Do It God’s Way

In The Word

Read: Daniel 1

Daniel’s Training in Babylon

In the third year of the reign of Jehoiakim king of Judah, Nebuchadnezzar king of Babylon came to Jerusalem and besieged it. And the Lord delivered Jehoiakim king of Judah into his hand, along with some of the articles from the temple of God. These he carried off to the temple of his god in Babylonia and put in the treasure house of his god.

Then the king ordered Ashpenaz, chief of his court officials, to bring into the king’s service some of the Israelites from the royal family and the nobility—young men without any physical defect, handsome, showing aptitude for every kind of learning, well informed, quick to understand, and qualified to serve in the king’s palace. He was to teach them the language and literature of the Babylonians. The king assigned them a daily amount of food and wine from the king’s table. They were to be trained for three years, and after that they were to enter the king’s service.

Among those who were chosen were some from Judah: Daniel, Hananiah, Mishael and Azariah. The chief official gave them new names: to Daniel, the name Belteshazzar; to Hananiah, Shadrach; to Mishael, Meshach; and to Azariah, Abednego.

But Daniel resolved not to defile himself with the royal food and wine, and he asked the chief official for permission not to defile himself this way. Now God had caused the official to show favor and compassion to Daniel, 10 but the official told Daniel, “I am afraid of my lord the king, who has assigned your food and drink.Why should he see you looking worse than the other young men your age? The king would then have my head because of you.”

11 Daniel then said to the guard whom the chief official had appointed over Daniel, Hananiah, Mishael and Azariah, 12 “Please test your servants for ten days: Give us nothing but vegetables to eat and water to drink. 13 Then compare our appearance with that of the young men who eat the royal food, and treat your servants in accordance with what you see.” 14 So he agreed to this and tested them for ten days.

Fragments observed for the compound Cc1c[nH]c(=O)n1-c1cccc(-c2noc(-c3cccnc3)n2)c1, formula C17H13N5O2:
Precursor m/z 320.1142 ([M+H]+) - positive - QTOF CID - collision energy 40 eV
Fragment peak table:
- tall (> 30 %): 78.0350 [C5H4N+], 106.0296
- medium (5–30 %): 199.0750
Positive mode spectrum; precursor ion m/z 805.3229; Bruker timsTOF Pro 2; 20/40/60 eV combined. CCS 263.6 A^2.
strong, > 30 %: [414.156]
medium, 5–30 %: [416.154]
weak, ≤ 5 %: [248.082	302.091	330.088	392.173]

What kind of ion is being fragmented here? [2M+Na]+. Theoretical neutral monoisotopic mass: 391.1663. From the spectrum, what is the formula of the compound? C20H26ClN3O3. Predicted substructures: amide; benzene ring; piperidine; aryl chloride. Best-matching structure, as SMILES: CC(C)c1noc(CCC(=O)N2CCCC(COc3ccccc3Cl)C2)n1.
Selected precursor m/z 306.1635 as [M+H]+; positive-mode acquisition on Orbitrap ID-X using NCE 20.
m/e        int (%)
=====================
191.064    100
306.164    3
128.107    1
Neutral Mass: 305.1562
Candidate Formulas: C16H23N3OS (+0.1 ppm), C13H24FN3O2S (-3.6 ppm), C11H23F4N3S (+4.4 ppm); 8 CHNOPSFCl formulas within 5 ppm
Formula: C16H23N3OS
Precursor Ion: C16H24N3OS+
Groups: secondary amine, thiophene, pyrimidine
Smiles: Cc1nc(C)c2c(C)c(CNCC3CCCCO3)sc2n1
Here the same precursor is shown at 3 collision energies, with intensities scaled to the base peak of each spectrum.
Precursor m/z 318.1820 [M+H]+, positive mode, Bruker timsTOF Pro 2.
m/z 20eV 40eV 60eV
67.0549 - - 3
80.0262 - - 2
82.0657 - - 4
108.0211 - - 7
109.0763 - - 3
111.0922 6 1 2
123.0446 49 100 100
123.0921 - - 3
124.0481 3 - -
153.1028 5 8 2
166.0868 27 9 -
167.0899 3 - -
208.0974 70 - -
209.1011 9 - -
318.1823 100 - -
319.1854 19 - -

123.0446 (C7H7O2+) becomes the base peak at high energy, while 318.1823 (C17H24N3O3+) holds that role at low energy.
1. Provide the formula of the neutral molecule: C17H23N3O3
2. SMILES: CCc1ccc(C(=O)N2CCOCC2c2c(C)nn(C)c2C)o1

15 At the end of the ten days they looked healthier and better nourished than any of the young men who ate the royal food. 16 So the guard took away their choice food and the wine they were to drink and gave them vegetables instead.

17 To these four young men God gave knowledge and understanding of all kinds of literature and learning. And Daniel could understand visions and dreams of all kinds.

18 At the end of the time set by the king to bring them into his service, the chief official presented them to Nebuchadnezzar. 19 The king talked with them, and he found none equal to Daniel, Hananiah, Mishael and Azariah; so they entered the king’s service. 20 In every matter of wisdom and understanding about which the king questioned them, he found them ten times better than all the magicians and enchanters in his whole kingdom.

21 And Daniel remained there until the first year of King Cyrus.

New American Standard Bible (NASB) Copyright © 1960, 1962, 1963, 1968, 1971, 1972, 1973, 1975, 1977, 1995 by The Lockman Foundation

Walking In The Word

In 605 B.C., and under Nebuchadnezzar’s leadership, the Babylonian army besieged Jerusalem and took captive some of the royal family, nobles, and educated youth. This included Daniel and his three friends. The youths were to be educated for the king’s personal service and to be fed the same food as the king. But Daniel appealed to not eat the king’s food as it went against God’s ordinances of what Israelites were to eat. At the end of their training, these four young men excelled far above everyone else, and Nebuchadnezzar “found them ten times better than all the magicians and conjurers who were in all his realm (Daniel 1:20).”

To be good at what we do, we don’t have to do things like the world does. The world says that in order to climb the ladder of success, you can lie, cheat, and push others down. It encourages us and to bribe, drink, party, and similar things in order to get business. But Daniel’s story shows us that the world’s ways are not just unnecessary, but they are wrong. In fact, God will honor you when you choose the godly standard of working hard, becoming knowledgeable about your trade, being honest, treating others fairly, and so on.

Although Daniel and his friends were young, likely teenagers, and in the challenging circumstance of being hostages in a foreign culture, they refused to yield to pressure or give up the godly standards they were taught as children. Likewise, in whatever you do, act and work in such a way that honors God.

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